• What the LAPs are proposing is very similar to Greg Shill’s judgment arbitrage idea, particularly if they plan to seek recognition in a place (like the UK) where they can argue there is an obligation to recognize the Canadian judgment (as one US state has a constitutional obligation to recognize the judgments of sister states). As my post on the topic suggests, I was not too sympathetic to Greg’s idea that the possibility of judgment arbitrage justified making exceptions to the ordinary, and important, rule of full faith and credit in the American constitutional context, but I am not sure to what degree my concerns carry over to the Lago Agrio situation.
  • In the context of arbitration, this kind of “judgment” arbitrage is not unusual. Comment 3 to § 2 of the UFCMJRA provides:

    [F]oreign arbitral awards and agreements to arbitrate are not covered by this Act. They are governed instead by federal law, Chapter 2 of the U.S. Arbitration Act, 9 U.S.C. §§ 201-208, implementing the United Nations Convention on the Recognition and Enforcement of Foreign Arbitral Awards …. A judgment of a foreign court confirming or setting aside an arbitral award, however, would be covered by this Act.

    Courts in the US do recognize foreign judgments confirming arbitral awards without revisiting the merits of the decision to confirm under the New York Convention. See, e.g., Commissions Import Export S.A. v. Republic of the Congo, 757 F.3d 321 (D.C. Cir. 2014); Seetransport Wiking Trader Schiffarhtsgesellschaft MBH v. Navimpex Centrala Navala, 989 F.2d 572 (2d Cir. 1993). But it’s not clear to me that the same rule would apply to a foreign judgment recognized by another foreign judgment, or that other countries (e.g., the UK) would take the same approach in the case of an arbitration.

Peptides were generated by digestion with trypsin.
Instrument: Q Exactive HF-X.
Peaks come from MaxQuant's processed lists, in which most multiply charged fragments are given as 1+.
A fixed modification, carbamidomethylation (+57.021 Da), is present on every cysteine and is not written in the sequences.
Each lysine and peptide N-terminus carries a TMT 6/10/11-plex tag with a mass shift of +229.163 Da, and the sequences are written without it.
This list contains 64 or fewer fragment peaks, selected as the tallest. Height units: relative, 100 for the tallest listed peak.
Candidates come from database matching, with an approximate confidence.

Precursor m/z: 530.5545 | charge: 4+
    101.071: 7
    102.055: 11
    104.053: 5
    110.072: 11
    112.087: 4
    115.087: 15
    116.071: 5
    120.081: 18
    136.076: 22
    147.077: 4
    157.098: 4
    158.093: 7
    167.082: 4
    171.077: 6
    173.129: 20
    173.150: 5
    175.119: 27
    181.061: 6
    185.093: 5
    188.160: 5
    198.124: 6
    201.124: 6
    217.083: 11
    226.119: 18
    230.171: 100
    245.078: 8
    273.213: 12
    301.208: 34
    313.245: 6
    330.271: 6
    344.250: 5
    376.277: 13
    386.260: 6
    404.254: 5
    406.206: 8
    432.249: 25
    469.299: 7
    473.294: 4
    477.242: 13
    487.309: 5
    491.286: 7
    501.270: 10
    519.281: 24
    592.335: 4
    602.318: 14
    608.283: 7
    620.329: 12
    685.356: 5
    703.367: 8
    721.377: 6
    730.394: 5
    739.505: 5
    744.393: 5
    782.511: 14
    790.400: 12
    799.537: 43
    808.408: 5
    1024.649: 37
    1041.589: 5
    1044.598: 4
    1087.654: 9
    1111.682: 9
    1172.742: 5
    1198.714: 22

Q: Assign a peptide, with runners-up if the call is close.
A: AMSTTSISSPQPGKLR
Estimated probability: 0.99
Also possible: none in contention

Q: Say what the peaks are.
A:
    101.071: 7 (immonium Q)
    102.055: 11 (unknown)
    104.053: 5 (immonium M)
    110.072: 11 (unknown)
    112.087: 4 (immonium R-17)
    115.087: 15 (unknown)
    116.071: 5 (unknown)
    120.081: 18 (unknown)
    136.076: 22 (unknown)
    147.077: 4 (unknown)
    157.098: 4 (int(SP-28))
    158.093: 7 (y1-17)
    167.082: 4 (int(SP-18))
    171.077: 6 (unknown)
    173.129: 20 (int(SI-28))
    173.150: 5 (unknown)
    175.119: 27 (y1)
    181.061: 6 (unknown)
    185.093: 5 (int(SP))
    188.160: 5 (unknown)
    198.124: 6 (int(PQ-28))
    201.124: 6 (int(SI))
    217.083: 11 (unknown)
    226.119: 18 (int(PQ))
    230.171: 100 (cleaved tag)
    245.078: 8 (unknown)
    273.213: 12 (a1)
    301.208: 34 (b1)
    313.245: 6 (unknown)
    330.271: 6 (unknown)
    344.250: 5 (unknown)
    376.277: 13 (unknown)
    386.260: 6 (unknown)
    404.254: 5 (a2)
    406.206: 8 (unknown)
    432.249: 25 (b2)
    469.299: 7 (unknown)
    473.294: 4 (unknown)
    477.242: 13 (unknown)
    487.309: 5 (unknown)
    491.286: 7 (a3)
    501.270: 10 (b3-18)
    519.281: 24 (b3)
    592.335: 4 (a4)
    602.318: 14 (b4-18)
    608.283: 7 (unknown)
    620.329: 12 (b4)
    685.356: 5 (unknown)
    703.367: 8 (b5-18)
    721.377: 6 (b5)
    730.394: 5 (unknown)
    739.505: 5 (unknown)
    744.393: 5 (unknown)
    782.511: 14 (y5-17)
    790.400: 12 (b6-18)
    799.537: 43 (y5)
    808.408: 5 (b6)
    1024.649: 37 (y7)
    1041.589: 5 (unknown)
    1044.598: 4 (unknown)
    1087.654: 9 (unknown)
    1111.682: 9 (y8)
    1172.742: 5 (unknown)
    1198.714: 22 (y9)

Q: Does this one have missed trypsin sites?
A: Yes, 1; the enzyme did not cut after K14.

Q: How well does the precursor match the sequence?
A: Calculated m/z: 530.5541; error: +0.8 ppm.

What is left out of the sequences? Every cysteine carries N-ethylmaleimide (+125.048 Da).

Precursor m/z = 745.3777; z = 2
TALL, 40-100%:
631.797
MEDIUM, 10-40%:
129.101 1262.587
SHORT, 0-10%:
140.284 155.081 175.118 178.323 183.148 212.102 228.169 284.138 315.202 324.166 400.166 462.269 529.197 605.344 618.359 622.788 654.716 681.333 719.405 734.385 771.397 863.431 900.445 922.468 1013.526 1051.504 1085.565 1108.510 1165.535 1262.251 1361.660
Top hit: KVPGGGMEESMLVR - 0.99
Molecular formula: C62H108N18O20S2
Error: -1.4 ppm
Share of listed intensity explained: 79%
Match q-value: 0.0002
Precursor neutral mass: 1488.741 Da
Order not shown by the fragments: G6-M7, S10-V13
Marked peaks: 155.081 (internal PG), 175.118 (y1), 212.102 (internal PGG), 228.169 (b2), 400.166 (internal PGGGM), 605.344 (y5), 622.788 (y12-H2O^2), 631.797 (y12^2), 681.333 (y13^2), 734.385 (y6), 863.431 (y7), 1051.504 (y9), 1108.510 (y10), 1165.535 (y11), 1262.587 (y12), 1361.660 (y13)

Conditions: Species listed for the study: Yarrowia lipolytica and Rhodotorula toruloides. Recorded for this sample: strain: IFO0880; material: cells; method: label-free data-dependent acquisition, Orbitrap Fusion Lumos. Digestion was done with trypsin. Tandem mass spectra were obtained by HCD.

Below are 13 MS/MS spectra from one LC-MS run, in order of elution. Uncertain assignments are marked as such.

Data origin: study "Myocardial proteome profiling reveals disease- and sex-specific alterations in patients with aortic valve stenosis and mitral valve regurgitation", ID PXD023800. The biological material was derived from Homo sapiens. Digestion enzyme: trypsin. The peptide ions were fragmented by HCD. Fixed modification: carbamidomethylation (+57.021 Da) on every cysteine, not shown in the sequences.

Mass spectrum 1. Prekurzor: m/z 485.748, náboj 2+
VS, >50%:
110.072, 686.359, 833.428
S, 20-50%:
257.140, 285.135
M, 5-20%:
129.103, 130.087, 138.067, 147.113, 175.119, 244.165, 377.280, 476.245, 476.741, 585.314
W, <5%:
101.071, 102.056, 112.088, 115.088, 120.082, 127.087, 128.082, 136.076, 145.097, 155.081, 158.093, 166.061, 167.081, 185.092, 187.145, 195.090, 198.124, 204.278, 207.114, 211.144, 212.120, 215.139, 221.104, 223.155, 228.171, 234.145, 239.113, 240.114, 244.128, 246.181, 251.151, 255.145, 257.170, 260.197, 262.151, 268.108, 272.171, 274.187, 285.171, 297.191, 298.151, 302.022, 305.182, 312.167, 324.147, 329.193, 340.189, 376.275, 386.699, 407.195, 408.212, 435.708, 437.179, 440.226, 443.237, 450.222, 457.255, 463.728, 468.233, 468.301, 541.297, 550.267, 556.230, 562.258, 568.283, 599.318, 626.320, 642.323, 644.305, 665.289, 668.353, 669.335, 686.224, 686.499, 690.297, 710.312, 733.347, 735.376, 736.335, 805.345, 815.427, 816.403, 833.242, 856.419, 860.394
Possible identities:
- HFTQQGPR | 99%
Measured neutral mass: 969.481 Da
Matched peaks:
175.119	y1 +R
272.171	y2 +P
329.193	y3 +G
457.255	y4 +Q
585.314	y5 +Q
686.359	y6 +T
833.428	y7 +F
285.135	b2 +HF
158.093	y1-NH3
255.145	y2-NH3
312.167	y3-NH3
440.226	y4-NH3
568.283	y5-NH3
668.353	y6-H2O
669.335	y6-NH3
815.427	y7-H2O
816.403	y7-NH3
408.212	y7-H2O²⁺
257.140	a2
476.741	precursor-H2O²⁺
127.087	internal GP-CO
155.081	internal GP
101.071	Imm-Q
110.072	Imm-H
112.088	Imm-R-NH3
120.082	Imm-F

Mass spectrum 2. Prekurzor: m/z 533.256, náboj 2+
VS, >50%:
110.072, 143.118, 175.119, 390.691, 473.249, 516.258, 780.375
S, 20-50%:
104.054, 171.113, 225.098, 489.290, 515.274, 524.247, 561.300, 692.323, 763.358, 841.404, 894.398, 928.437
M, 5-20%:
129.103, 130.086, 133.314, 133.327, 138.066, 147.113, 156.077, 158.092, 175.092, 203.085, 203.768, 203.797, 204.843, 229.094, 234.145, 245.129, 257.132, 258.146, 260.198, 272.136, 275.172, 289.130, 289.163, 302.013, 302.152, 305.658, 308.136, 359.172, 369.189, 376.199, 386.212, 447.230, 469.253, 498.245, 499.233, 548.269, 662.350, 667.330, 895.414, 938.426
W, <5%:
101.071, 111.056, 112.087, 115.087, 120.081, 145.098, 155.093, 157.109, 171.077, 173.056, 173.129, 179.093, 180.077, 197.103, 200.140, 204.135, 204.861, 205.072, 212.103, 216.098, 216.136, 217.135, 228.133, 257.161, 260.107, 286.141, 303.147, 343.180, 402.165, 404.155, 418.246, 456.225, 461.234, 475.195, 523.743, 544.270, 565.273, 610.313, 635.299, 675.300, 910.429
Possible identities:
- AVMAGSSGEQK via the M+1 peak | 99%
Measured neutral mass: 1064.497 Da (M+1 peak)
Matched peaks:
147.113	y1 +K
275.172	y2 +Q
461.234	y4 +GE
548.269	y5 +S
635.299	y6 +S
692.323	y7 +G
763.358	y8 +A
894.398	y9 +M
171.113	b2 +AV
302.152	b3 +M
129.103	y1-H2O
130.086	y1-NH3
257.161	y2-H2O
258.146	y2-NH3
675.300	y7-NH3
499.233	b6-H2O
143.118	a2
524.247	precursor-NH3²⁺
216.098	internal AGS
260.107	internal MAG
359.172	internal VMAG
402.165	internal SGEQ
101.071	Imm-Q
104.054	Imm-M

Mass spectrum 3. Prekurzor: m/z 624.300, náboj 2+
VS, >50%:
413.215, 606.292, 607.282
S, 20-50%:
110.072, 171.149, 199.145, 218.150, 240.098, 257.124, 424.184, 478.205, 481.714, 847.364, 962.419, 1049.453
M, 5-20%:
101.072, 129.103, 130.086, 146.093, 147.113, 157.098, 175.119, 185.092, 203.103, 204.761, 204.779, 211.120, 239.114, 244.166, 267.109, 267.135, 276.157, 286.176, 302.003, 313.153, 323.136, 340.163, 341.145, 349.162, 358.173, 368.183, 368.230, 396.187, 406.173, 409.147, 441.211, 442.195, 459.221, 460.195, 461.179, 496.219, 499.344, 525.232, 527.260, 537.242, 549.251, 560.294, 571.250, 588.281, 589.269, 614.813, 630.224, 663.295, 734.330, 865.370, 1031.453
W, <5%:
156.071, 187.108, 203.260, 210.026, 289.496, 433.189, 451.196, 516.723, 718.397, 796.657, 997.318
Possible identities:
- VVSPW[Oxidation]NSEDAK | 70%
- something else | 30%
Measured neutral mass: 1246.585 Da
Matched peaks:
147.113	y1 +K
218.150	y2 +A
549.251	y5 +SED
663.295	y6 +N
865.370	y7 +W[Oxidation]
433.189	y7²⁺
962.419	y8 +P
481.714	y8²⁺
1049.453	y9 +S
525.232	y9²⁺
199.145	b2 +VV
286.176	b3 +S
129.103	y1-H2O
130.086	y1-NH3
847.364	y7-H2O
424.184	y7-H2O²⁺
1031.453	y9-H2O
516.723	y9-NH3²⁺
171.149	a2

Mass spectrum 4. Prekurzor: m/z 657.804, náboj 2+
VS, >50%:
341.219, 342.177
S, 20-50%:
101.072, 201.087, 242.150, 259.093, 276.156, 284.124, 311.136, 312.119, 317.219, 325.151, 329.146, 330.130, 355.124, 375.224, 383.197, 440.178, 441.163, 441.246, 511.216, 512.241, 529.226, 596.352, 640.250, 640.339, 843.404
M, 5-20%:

I hope to be able to provide you with some updates about what is actually happening in Toronto, but I don’t have any boots on the ground there. Those who are interested in a partisan take from the LAPs can follow Karen Hinton on Twitter—she is sending updates from the hearing. I’m not sure whether there are any independent reporters or Chevron partisans tweeting or blogging from the courtroom.

About Ted Folkman

Ted Folkman is a shareholder with Murphy & King, a Boston law firm, where he has a complex business litigation practice. He is the author of International Judicial Assistance (MCLE 2d ed. 2016), a nuts-and-bolts guide to international judicial assistance issues, and of the chapter on service of process in the ABA's forthcoming treatise on International Aspects of US Litigation, and he is the publisher of Letters Blogatory, the Web's first blog devoted to international judicial assistance, which the ABA recognized as one of the best 100 legal blogs in 2012, 2014, and 2015.